Q&A: Bela Fleck continues to seek out musical adventures

Photo courtesy of http://www.belafleck.com

By Jonathan Sindelman

Béla Fleck is like Pablo Picasso, in that their genius and almost telekinetic rapid creation surpasses the craft itself.  Catching up with him in 2012, along with the Marcus Roberts Trio, creates a bridge in music that literally stretches Across the Imaginary Divide (Rounder) – an album title reference to what is hopefully the first of a series of collaborations.  The joy of discovery pervades the ear on this recording – a series of experiments that could be cast individually throughout various periods of music history.

It’s clear that Bela and Marcus, each among the most influential musicians of our time, approach one another with a level of mutual respect that speaks volumes about trusting sound at its origin.  The spontaneity in conception may sound modern, however, tunes like Let’s Go and That Ragtime Feeling conversely bend the ear beyond time, inspiring reflections of early jazz fragrant with Creole spirit.  Roberts’ piano may be steeped in a more traditional vein, though seldom seen with such sophistication in both rhythm and soul, introducing a freshness and complexity which evolves on the road.  Seattle will have its opportunity to savor the flavors in full beginning this Thursday 9/6, as the band kicks off a four-night series at Dimitriou’s Jazz Alley.

Béla may be best described as a seeker, whose continued adventures on the banjo and almost constant touring make him difficult to catch. I was delighted to find a break in the clouds, and to have a word with him, discussing the developments which led to the current project, touching on guitar-piano relationships, as well as being given a glimpse of a truly amazing future that even time itself may not know how to hold…

SMI:  Your contribution to the banjo as an instrument continues to grow beyond measure, as only a handful of artists in their respective fields have managed to probe such a range of genres while remaining a celebrated voice in modern music.  When reflecting on the early stages of your musical journey, through Newgrass and then what eventually led to the formation of the Flecktones, was there an intuition about how this sense of adventure could act as a compass for all that has transpired?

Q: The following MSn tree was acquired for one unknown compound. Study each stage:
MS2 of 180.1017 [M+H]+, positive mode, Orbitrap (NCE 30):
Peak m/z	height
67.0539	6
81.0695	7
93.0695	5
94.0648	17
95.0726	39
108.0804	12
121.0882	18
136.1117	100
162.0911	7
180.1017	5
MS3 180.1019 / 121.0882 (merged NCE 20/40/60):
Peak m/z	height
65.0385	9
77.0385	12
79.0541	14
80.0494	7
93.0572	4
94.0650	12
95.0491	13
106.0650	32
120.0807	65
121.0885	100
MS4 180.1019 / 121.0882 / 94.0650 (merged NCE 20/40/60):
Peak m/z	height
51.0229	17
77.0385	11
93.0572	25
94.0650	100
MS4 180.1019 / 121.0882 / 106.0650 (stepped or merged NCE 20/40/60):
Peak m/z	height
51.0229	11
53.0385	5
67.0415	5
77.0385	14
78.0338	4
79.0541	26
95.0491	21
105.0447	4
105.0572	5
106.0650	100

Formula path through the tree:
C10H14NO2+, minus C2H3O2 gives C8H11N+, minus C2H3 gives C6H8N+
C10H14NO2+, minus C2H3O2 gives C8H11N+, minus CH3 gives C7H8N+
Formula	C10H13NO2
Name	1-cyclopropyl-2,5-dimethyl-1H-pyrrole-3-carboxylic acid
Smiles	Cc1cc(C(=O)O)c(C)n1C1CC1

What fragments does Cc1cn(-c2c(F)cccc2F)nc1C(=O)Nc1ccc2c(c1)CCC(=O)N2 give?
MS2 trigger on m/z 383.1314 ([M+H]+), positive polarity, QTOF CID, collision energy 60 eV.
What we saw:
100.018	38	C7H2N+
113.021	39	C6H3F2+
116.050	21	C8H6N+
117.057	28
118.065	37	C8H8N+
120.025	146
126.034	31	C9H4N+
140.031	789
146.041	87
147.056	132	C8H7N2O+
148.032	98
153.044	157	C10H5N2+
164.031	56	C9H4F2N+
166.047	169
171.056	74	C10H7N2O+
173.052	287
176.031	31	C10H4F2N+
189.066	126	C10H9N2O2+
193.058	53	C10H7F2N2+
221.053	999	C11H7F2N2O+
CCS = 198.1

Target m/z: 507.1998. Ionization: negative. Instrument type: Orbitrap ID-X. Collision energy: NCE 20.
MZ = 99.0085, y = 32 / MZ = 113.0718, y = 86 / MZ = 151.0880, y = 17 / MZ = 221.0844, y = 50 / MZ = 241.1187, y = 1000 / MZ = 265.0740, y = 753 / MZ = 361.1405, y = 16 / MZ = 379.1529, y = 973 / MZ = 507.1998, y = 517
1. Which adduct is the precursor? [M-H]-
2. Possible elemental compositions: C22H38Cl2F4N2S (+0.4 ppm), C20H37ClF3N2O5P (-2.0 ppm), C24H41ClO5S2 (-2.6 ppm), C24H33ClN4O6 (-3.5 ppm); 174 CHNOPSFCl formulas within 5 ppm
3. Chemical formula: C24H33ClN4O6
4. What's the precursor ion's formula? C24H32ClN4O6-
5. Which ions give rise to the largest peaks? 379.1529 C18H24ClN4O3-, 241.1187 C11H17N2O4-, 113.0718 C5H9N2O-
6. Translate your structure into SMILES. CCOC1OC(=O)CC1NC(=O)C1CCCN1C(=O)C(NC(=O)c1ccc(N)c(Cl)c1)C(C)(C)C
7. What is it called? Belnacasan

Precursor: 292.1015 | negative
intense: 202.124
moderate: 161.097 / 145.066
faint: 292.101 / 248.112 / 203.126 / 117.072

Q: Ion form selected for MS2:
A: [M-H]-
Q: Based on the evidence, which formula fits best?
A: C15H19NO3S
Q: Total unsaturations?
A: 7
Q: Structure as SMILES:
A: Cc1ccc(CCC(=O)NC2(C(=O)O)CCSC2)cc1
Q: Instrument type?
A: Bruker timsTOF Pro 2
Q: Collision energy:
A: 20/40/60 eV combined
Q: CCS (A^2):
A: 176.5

Fleck:  Thanks, sir! I am glad you feel that way. I always have been excited about learning new things, and also been fairly ambitious. But I never would have expected things to go as well as they have. I continue to find things that really excite me and propel growth.   And that feels pretty great.

SMI:  The genesis of the new project with Marcus Roberts Trio came about as the result of an impromptu jam. What was it like meeting for the first time, and did you expect you’d be playing together that very same day?

Fleck:  I didn’t expect to play with him, just pay my respects. He was sweeter than I expected, for some reason – and surprisingly open-minded and well informed about music I didn’t at all expect him to know about.

SMI:  Having known and respected Marcus as an accomplished master of piano, what quality would you say became most immediately apparent in the chemistry between you?

Fleck:  What a fantastic listener he is, and what a great team player he is became very evident very fast. And we did have immediate chemistry, and it has just gone up from there.

SMI:  Did these early encounters through both playing and becoming acquainted influence what material would be considered for the album Across the Imaginary Divide?

Fleck:  I think we knew that we wanted to do a lot more than jam, as we did on the first day. The next time we played together, we learned each others’ tunes, and I wrote a couple of new ones. After playing one actual ‘gig’, we both had a better idea of what the album might include.

SMI:  The guitar-piano relationship in jazz can be a bit elusive when considering the role of both accompanist and soloist, and seems to succeed when both players can share empathy in the way textures, harmony, and dynamics are employed. Have prior collaborations with pianists such as Chick Corea helped to inform the direction you’ve taken with Marcus?